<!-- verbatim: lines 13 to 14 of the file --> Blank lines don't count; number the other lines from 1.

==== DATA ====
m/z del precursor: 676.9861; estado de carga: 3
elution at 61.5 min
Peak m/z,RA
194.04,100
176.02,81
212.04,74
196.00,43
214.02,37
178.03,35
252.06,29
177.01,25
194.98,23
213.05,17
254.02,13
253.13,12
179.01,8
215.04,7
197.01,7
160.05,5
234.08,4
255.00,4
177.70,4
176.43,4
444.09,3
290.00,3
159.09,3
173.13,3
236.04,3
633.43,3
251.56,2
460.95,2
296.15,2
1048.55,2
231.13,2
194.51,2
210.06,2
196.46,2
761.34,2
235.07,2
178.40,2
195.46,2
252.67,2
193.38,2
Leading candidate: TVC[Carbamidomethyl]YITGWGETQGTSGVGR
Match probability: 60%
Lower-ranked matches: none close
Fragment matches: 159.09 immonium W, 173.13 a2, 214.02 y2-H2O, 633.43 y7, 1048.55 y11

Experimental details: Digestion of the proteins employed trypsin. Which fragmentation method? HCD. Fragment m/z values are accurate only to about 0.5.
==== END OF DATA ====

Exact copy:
213.05,17
254.02,13